On deco, there were lots of sea nettles, and the viz was still quite good.  It was just enough nettles to make for nice scenery, without being too many to deal with.  When we surfaced, it was a little windier than it had been before the dive.  It wasn't big big, but the boat was really moving, and I found it pretty hard to hold onto the ladder.  It took a lot of gripping strength (which I seem to lack these days from too much laptopping :P).  The ride home was not too rough though.  We had an encounter with several Rissos, who were even cooperative enough for a little video :)

Saturday, October 19, 2013

Cordell Bank: Not Diving in Fog

Photo by Kevin Dow
We made an attempt to do one last dive on Saturday.  We drove back up to Bodega on Friday night, and were greeted by really thick fog.  It was pretty creepy actually, driving through the fog at night, in the middle of nowhere.  In the morning, it was at least as foggy, but we were sure it was going to burn off :)  So, we motored out to the bank, rather slowly, and it was just as foggy :(  So we sat out there for about 2 hours, motored to a couple of different sites looking for a clear spot, but it was not to be.  It was just foggy, everywhere.  So, we sadly headed back in.  The fog eventually lifted on the way in, closer to shore, but I'm sure it never did out there.  I guess that's what we get for getting greedy and trying to squeeze in an extra dive after three awesome days of diving!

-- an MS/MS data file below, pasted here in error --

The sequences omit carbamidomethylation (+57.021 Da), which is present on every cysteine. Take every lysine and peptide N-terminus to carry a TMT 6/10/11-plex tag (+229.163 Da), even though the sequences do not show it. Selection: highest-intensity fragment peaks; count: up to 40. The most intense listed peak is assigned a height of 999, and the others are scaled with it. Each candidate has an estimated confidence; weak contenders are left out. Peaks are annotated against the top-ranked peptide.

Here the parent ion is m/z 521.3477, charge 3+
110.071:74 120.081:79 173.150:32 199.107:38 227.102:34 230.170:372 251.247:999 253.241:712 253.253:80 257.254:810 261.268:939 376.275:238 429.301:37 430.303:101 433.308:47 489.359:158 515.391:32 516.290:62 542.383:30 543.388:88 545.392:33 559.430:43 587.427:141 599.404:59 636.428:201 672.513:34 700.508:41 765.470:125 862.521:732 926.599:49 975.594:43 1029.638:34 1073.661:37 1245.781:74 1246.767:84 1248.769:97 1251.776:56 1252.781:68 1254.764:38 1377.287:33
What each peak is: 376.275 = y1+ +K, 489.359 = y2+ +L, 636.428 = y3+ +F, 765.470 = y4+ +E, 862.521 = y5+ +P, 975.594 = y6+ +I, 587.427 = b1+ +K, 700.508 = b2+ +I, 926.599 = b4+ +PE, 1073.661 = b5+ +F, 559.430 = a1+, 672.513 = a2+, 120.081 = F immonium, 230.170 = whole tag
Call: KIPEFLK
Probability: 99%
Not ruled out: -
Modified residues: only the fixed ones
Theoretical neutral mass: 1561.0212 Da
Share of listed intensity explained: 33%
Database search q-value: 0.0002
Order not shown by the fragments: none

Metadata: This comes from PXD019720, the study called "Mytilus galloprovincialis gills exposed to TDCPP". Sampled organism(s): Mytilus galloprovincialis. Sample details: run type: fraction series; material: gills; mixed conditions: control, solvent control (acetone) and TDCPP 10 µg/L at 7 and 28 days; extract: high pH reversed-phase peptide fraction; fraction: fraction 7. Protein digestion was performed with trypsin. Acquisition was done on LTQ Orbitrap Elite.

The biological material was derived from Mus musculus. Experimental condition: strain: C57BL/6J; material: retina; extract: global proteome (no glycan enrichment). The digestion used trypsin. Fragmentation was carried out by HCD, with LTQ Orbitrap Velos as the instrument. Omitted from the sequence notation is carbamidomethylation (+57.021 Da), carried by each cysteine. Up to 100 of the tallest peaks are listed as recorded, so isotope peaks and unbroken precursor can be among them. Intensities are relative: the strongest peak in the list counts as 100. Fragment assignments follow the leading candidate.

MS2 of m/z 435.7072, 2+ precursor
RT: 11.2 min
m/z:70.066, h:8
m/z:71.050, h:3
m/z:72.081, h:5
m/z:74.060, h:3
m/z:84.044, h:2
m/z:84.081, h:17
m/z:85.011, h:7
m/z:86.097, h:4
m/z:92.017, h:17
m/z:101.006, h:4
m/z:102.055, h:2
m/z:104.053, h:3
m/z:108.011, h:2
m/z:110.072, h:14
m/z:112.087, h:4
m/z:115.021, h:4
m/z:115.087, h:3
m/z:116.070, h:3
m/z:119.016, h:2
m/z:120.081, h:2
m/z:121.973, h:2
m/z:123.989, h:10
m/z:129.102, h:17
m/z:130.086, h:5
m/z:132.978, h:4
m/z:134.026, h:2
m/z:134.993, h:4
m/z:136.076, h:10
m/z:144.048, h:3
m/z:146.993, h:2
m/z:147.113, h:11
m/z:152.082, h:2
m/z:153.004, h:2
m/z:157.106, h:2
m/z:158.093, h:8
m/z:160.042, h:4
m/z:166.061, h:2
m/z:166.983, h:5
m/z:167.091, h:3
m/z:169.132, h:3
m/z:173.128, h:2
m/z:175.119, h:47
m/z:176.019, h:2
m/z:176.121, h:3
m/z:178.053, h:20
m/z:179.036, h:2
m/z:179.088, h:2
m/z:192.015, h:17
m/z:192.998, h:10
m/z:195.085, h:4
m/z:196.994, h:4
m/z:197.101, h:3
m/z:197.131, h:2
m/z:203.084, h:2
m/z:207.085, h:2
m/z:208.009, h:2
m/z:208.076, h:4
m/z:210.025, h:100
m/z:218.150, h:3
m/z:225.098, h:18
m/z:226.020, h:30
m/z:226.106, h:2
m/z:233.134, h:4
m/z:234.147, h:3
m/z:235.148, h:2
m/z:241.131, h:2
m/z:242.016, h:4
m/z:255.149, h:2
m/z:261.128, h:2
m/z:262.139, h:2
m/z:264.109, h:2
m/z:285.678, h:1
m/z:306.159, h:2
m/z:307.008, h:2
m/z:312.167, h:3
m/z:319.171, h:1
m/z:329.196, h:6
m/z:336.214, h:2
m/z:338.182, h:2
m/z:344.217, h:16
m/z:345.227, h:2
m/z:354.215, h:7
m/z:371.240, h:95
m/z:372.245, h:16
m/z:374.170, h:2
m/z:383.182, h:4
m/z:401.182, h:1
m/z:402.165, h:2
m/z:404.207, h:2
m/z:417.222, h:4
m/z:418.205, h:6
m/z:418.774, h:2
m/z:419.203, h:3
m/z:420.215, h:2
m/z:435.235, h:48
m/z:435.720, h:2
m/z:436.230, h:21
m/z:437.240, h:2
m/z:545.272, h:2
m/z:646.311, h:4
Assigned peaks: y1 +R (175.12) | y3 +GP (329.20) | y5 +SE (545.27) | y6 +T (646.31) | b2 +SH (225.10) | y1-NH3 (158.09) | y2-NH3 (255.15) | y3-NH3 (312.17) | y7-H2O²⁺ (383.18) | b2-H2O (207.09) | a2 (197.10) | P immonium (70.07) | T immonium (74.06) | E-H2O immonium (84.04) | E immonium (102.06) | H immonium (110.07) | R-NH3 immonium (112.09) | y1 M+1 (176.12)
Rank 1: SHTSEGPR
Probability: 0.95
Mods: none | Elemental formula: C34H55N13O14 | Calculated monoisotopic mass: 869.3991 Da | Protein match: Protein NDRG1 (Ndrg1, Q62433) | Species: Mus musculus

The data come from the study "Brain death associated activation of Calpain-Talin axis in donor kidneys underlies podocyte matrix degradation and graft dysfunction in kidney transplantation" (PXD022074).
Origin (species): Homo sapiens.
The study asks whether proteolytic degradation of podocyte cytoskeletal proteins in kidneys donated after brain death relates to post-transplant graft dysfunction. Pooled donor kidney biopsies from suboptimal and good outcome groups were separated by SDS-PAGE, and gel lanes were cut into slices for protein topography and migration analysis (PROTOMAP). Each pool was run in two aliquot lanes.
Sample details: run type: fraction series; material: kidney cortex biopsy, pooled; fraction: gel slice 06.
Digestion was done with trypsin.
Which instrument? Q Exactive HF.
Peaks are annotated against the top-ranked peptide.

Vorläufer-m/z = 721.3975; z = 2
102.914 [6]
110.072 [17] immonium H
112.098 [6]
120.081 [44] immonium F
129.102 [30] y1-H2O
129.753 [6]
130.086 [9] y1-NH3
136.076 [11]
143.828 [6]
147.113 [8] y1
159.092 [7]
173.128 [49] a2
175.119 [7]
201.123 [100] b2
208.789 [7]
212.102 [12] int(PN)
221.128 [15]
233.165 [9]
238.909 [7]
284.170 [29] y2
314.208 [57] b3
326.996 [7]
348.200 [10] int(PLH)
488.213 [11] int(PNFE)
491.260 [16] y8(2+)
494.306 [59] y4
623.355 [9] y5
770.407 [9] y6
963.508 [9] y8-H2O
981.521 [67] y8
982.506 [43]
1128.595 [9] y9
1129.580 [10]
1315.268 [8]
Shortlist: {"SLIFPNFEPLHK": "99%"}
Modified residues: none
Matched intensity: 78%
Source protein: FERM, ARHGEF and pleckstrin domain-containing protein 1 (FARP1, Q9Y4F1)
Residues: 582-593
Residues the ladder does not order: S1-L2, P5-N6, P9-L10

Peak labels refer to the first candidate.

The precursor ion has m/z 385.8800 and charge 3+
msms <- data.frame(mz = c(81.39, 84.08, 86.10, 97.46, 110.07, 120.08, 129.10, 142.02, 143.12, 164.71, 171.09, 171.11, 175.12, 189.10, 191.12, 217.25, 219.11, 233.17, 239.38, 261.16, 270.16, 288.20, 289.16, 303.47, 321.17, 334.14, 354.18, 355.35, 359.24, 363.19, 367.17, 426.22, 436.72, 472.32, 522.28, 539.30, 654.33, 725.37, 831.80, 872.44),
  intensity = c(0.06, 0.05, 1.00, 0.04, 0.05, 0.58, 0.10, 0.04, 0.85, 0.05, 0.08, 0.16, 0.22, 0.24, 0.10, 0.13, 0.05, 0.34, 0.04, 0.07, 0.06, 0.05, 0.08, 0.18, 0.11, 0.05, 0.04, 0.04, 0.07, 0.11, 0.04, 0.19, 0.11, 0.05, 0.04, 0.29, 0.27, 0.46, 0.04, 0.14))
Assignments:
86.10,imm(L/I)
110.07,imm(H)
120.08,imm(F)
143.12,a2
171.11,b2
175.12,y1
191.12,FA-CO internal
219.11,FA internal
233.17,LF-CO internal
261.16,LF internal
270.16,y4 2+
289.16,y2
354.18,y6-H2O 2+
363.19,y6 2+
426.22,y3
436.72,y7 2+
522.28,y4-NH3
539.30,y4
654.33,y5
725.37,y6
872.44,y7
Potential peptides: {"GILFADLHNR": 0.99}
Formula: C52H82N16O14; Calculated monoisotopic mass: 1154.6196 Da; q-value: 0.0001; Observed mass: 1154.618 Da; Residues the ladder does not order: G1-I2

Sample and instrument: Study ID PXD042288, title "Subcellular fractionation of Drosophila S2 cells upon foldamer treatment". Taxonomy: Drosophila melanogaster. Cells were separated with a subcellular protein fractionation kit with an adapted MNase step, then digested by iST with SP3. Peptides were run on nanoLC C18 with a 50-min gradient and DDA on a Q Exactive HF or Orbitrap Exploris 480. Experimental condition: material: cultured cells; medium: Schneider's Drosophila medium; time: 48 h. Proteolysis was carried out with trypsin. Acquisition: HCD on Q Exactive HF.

Thursday, October 17, 2013

Cordell Bank: Northern West Ridge

On Thursday, we were back once again to load the car at dawn.  Kevin wasn't diving today, and with the last minute roster change, we had to juggle teams.  So Rob and I ended up diving with Joakim, and Matt, John, and Clinton were the other team.  Joakim and Rob had to load gear (since, for some ridiculous reason, Rob was in denial that he would be diving on Thursday, until after we had already swapped gear around on Wednesday afternoon), but it was pretty quick, since it was just two people's gear to load.  We headed out, and I quickly decided that it was sufficiently cold to require an undergarment, and possibly a drysuit, for the ride out.  I retrieved my undergarment from belowdecks (can that term be applied to the Escapade? :P) and unzipped the pockets to get my socks.  But they weren't my socks.  They were Kevin's socks.  Then I looked the undergarment over and determined that it, too, was Kevin's.  Kevin had taken my undergarment home with him, and left me his stinky, oversized undergarment, grumble grumble grumble.  I could have lived with the stinkiness and worn his undergarment, but I had my doubts about it fitting in my drysuit :P  We were still in the harbor, which, in Bodega Bay, doesn't mean we were particularly close to the dock.  So we turned back so that I could get my backup undergarment from the van, which added 20 or so minutes to the journey.  It's a good thing it was cold and I decided to put my undergarment on so early!